28. Elion EA. Pheromone response, mating and cell biology. Curr Opin Microbiol. 2000 Dec; 3(6):573-81. View in: PubMed
  29. Elion EA. Co-precipitating proteins. Current Protocols in Molecular Biology, Ausubel,F, Brent R Kingston R, Moore D, Smith JA, Seidman J, Struhl K, editors.. Guilford, CT: Greene Publishing Associates and Wiley. 2000.  
  30. Lee BN, Elion EA. The MAPKKK Ste11 regulates vegetative growth through a kinase cascade of shared signaling components. Proc Natl Acad Sci U S A. 1999 Oct 26; 96(22):12679-84. View in: PubMed
  31. Mahanty SK, Wang Y, Farley FW, Elion EA. Nuclear shuttling of yeast scaffold Ste5 is required for its recruitment to the plasma membrane and activation of the mating MAPK cascade. Cell. 1999 Aug 20; 98(4):501-12. View in: PubMed
  32. Choi KY, Kranz JE, Mahanty SK, Park KS, Elion EA. Characterization of Fus3 localization: active Fus3 localizes in complexes of varying size and specific activity. Mol Biol Cell. 1999 May; 10(5):1553-68. View in: PubMed
  33. Farley FW, Satterberg B, Goldsmith EJ, Elion EA. Relative dependence of different outputs of the Saccharomyces cerevisiae pheromone response pathway on the MAP kinase Fus3p. Genetics. 1999 Apr; 151(4):1425-44. View in: PubMed
  34. Cherkasova V, Lyons DM, Elion EA. Fus3p and Kss1p control G1 arrest in Saccharomyces cerevisiae through a balance of distinct arrest and proliferative functions that operate in parallel with Far1p. Genetics. 1999 Mar; 151(3):989-1004. View in: PubMed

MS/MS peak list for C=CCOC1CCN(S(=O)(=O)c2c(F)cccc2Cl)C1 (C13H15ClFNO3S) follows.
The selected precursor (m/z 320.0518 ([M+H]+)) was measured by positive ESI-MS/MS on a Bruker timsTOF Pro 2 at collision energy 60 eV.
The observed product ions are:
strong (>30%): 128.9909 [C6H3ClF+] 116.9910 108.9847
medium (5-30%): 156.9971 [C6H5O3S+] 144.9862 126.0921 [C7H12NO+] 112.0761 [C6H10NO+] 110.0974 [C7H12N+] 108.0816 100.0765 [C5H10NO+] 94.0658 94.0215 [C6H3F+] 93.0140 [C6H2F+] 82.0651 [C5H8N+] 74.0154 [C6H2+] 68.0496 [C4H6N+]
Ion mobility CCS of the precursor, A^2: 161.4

35. Leza MA, Elion EA. POG1, a novel yeast gene, promotes recovery from pheromone arrest via the G1 cyclin CLN2. Genetics. 1999 Feb; 151(2):531-43. View in: PubMed
  36. Elion EA. Routing MAP kinase cascades. Science. 1998 Sep 11; 281(5383):1625-6. View in: PubMed
  37. Feng Y, Song LY, Kincaid E, Mahanty SK, Elion EA. Functional binding between Gbeta and the LIM domain of Ste5 is required to activate the MEKK Ste11. Curr Biol. 1998 Feb 26; 8(5):267-78. View in: PubMed
  38. Hall JP, Cherkasova V, Elion E, Gustin MC, Winter E. The osmoregulatory pathway represses mating pathway activity in Saccharomyces cerevisiae: isolation of a FUS3 mutant that is insensitive to the repression mechanism. Mol Cell Biol. 1996 Dec; 16(12):6715-23. View in: PubMed
  39. Lyons DM, Mahanty SK, Choi KY, Manandhar M, Elion EA. The SH3-domain protein Bem1 coordinates mitogen-activated protein kinase cascade activation with cell cycle control in Saccharomyces cerevisiae. Mol Cell Biol. 1996 Aug; 16(8):4095-106. View in: PubMed
  40. Elion EA, Trueheart J, Fink GR. Fus2 localizes near the site of cell fusion and is required for both cell fusion and nuclear alignment during zygote formation. J Cell Biol. 1995 Sep; 130(6):1283-96. View in: PubMed
  41. Elion EA. Ste5: a meeting place for MAP kinases and their associates. Trends Cell Biol. 1995 Aug; 5(8):322-7. View in: PubMed